As school is back in session, making sure your child receives all the appropriate vaccinations on time is essential.  With outbreaks such as the whopping cough, a very contagious disease caused by bordetella pertussis, circulating nationwide, the Centers for Disease Control and Prevention (CDC) is placing a renewed emphasis on vaccinations for the 2012-2013 school year.

For your preschooler, and adolescents, parents are advised to have their children vaccinated from 14 diseases that can lead to severe symptoms or even be fatal. If a parent opts out of having their child vaccinated, they increase the risk of their children becoming ill, as well as infecting the rest of the community.

For your tween, it is important they receive vaccination for meningococcal meningitis. In addition, health experts also urge all parents with adolescent girls, as young as 11-years-old, to get vaccinated for the human papillomavirus (HPV). In 2006 U.S. Advisory Committee on Immunization Practices advised the vaccination of adolescent girls and young women to lower the amount of women who are diagnosed with HPV and cervical cancer.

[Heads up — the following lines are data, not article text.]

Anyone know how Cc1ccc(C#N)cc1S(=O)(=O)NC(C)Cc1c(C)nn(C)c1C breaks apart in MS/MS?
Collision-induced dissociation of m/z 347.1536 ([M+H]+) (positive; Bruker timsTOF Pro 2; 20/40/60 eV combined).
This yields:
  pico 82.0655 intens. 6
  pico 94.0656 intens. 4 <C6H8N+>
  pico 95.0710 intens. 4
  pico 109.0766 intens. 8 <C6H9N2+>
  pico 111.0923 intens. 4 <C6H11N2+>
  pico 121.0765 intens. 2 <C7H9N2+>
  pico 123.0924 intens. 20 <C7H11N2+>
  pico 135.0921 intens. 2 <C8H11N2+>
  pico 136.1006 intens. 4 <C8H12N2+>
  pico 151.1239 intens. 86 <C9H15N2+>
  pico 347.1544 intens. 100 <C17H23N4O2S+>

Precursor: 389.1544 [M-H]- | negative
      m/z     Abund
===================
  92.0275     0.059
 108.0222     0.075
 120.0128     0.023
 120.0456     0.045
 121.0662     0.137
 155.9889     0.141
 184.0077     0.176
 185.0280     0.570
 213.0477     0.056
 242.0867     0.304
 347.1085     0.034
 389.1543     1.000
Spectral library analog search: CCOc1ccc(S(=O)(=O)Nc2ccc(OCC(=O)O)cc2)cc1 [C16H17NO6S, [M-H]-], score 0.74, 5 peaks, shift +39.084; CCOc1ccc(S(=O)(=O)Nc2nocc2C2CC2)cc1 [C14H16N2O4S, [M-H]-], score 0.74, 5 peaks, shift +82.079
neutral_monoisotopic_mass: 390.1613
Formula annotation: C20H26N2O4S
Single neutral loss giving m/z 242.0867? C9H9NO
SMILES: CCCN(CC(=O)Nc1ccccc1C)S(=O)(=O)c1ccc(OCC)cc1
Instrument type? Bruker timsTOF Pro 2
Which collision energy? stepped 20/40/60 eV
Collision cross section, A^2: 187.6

It is also imperative to protect your child from measles. Measles is one of the most infectious and severe childhood illnesses. It is caused by a virus and spread by human contact, coughing and sneezing. The first sign of measles may be a fever, cough, runny nose, tiredness and inflamed eyes. As the disease develops, a red rash may appear on your child's face and can rapidly spread across the body.

Among the many specific vaccinations for your child, the flu vaccine should be administered yearly as well. Earlier this month the Food and Drug Administration approved the 2012-2013 formula, including three new virus strains likely to be the most common strains circulating this flu season.

In addition to minimize the amount of germs spread throughout schools and households, parents, teachers and school officials can follow a few tips:

In the Classroom

-         Teachers and children should both wash their hands frequently

-         Avoid eating and touching your nose, eyes and mouth before washing hands in order to minimize contracting the flu

-         Always, Always, Always disinfect common surfaces such as a child's desk, cubby, etc

-         Make sure your child have their personal tissue, hand wipes and hand sanitizer

At Home

-         Teach your child to always cover his or her mouth when sneezing and/or coughing

-         Reinforce to your child the importance of washing his or her hands

-         And the more important one of all parents should never, ever allow their child to attend school once they are sick. Following this rule can help minimize other from contracting any infectious disease.

Visit the CDC for the 2012 recommended immunizations for children from birth to six-years-old and from seven to 18-years-old